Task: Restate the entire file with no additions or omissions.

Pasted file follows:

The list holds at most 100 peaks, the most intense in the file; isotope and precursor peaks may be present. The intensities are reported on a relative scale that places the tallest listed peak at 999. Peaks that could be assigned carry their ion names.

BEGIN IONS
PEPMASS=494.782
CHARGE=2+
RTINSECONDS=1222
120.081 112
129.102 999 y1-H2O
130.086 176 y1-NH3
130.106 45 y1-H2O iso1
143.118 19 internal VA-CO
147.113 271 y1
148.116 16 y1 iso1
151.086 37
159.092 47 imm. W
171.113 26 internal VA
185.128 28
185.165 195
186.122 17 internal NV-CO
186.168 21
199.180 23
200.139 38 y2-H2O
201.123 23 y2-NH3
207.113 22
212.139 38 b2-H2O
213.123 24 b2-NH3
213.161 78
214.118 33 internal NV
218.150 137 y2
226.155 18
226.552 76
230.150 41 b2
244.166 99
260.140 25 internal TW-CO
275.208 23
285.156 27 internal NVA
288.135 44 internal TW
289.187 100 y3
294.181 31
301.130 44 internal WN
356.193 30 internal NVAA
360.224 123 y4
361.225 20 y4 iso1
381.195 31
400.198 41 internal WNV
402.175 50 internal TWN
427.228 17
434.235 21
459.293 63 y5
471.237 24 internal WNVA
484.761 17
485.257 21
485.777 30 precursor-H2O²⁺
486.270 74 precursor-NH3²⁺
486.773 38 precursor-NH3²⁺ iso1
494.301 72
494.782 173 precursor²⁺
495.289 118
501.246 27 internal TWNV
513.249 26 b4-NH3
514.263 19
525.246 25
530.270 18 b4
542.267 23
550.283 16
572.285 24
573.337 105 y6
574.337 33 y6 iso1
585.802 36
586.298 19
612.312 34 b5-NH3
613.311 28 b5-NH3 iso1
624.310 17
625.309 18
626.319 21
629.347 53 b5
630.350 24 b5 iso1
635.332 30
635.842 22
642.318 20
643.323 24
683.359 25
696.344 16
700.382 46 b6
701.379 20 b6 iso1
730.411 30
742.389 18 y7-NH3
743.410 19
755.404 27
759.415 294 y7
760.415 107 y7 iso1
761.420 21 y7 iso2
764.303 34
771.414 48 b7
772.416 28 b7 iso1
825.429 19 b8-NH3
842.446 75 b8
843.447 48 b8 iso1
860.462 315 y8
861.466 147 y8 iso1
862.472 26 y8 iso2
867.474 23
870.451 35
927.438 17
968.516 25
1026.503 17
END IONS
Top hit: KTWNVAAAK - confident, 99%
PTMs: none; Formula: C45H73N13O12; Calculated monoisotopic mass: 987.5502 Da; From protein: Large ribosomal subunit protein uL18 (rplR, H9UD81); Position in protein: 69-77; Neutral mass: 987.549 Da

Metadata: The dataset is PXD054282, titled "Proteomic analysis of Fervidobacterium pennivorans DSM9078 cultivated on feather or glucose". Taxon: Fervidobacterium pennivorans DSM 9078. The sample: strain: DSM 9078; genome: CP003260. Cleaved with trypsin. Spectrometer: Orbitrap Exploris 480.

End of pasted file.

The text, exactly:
The list holds at most 100 peaks, the most intense in the file; isotope and precursor peaks may be present. The intensities are reported on a relative scale that places the tallest listed peak at 999. Peaks that could be assigned carry their ion names.

BEGIN IONS
PEPMASS=494.782
CHARGE=2+
RTINSECONDS=1222
120.081 112
129.102 999 y1-H2O
130.086 176 y1-NH3
130.106 45 y1-H2O iso1
143.118 19 internal VA-CO
147.113 271 y1
148.116 16 y1 iso1
151.086 37
159.092 47 imm. W
171.113 26 internal VA
185.128 28
185.165 195
186.122 17 internal NV-CO
186.168 21
199.180 23
200.139 38 y2-H2O
201.123 23 y2-NH3
207.113 22
212.139 38 b2-H2O
213.123 24 b2-NH3
213.161 78
214.118 33 internal NV
218.150 137 y2
226.155 18
226.552 76
230.150 41 b2
244.166 99
260.140 25 internal TW-CO
275.208 23
285.156 27 internal NVA
288.135 44 internal TW
289.187 100 y3
294.181 31
301.130 44 internal WN
356.193 30 internal NVAA
360.224 123 y4
361.225 20 y4 iso1
381.195 31
400.198 41 internal WNV
402.175 50 internal TWN
427.228 17
434.235 21
459.293 63 y5
471.237 24 internal WNVA
484.761 17
485.257 21
485.777 30 precursor-H2O²⁺
486.270 74 precursor-NH3²⁺
486.773 38 precursor-NH3²⁺ iso1
494.301 72
494.782 173 precursor²⁺
495.289 118
501.246 27 internal TWNV
513.249 26 b4-NH3
514.263 19
525.246 25
530.270 18 b4
542.267 23
550.283 16
572.285 24
573.337 105 y6
574.337 33 y6 iso1
585.802 36
586.298 19
612.312 34 b5-NH3
613.311 28 b5-NH3 iso1
624.310 17
625.309 18
626.319 21
629.347 53 b5
630.350 24 b5 iso1
635.332 30
635.842 22
642.318 20
643.323 24
683.359 25
696.344 16
700.382 46 b6
701.379 20 b6 iso1
730.411 30
742.389 18 y7-NH3
743.410 19
755.404 27
759.415 294 y7
760.415 107 y7 iso1
761.420 21 y7 iso2
764.303 34
771.414 48 b7
772.416 28 b7 iso1
825.429 19 b8-NH3
842.446 75 b8
843.447 48 b8 iso1
860.462 315 y8
861.466 147 y8 iso1
862.472 26 y8 iso2
867.474 23
870.451 35
927.438 17
968.516 25
1026.503 17
END IONS
Top hit: KTWNVAAAK - confident, 99%
PTMs: none; Formula: C45H73N13O12; Calculated monoisotopic mass: 987.5502 Da; From protein: Large ribosomal subunit protein uL18 (rplR, H9UD81); Position in protein: 69-77; Neutral mass: 987.549 Da

Metadata: The dataset is PXD054282, titled "Proteomic analysis of Fervidobacterium pennivorans DSM9078 cultivated on feather or glucose". Taxon: Fervidobacterium pennivorans DSM 9078. The sample: strain: DSM 9078; genome: CP003260. Cleaved with trypsin. Spectrometer: Orbitrap Exploris 480.